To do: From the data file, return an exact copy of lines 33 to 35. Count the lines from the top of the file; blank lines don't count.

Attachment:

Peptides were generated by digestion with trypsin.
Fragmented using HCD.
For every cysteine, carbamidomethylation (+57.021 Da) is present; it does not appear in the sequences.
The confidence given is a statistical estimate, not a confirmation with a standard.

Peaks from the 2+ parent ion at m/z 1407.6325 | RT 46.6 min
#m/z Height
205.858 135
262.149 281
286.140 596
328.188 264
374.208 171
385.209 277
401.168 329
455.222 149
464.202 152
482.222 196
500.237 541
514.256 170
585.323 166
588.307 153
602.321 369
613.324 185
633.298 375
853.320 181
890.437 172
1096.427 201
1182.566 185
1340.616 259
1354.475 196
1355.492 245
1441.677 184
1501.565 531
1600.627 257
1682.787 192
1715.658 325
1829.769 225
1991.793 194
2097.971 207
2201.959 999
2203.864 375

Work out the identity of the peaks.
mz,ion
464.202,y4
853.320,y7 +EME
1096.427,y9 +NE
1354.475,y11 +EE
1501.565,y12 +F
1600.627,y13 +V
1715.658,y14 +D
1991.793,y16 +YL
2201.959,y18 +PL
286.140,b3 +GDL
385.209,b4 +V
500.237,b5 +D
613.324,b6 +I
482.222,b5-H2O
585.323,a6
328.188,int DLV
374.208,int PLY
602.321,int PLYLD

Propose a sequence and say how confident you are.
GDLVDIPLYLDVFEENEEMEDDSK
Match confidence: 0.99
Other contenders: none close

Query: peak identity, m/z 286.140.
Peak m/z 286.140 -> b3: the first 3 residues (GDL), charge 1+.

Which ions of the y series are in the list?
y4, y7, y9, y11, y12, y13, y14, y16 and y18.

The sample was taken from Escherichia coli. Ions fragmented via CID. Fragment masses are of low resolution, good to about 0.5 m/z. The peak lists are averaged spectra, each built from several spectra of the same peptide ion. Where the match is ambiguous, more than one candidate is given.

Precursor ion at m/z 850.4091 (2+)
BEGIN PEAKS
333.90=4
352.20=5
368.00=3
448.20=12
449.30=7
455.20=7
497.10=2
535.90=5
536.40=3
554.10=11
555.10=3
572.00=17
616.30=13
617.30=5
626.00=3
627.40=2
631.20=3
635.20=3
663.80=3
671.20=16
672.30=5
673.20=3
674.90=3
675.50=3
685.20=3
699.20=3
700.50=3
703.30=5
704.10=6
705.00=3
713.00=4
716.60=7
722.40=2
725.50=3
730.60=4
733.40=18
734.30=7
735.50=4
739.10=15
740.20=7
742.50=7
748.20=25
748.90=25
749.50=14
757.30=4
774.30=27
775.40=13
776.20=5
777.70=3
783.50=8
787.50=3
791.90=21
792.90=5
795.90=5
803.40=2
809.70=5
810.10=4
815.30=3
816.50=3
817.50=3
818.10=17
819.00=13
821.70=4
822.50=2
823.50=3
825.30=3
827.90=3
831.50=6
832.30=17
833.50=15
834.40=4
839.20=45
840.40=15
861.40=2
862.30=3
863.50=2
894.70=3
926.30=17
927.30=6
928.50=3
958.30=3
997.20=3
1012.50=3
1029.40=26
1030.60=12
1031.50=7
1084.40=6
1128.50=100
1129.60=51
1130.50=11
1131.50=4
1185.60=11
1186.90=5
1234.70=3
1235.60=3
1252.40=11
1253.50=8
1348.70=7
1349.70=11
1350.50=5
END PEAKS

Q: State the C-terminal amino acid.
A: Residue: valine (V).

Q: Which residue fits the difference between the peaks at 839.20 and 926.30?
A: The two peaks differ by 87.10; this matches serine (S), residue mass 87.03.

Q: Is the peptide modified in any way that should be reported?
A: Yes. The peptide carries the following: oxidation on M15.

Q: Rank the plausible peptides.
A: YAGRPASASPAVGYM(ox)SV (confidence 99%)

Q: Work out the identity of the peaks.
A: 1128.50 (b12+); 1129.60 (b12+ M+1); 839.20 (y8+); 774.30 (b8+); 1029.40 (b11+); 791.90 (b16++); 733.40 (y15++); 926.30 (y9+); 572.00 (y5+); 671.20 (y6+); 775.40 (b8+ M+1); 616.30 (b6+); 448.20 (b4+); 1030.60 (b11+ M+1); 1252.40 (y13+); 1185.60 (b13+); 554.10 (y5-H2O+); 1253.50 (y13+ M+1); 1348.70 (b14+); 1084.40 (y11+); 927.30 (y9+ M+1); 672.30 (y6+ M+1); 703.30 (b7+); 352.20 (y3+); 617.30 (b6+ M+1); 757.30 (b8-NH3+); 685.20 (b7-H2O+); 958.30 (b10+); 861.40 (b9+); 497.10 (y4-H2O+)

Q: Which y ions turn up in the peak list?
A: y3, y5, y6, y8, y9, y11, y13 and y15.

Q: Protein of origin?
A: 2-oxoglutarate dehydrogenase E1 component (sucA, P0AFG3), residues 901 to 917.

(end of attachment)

1600.627 257
1682.787 192
1715.658 325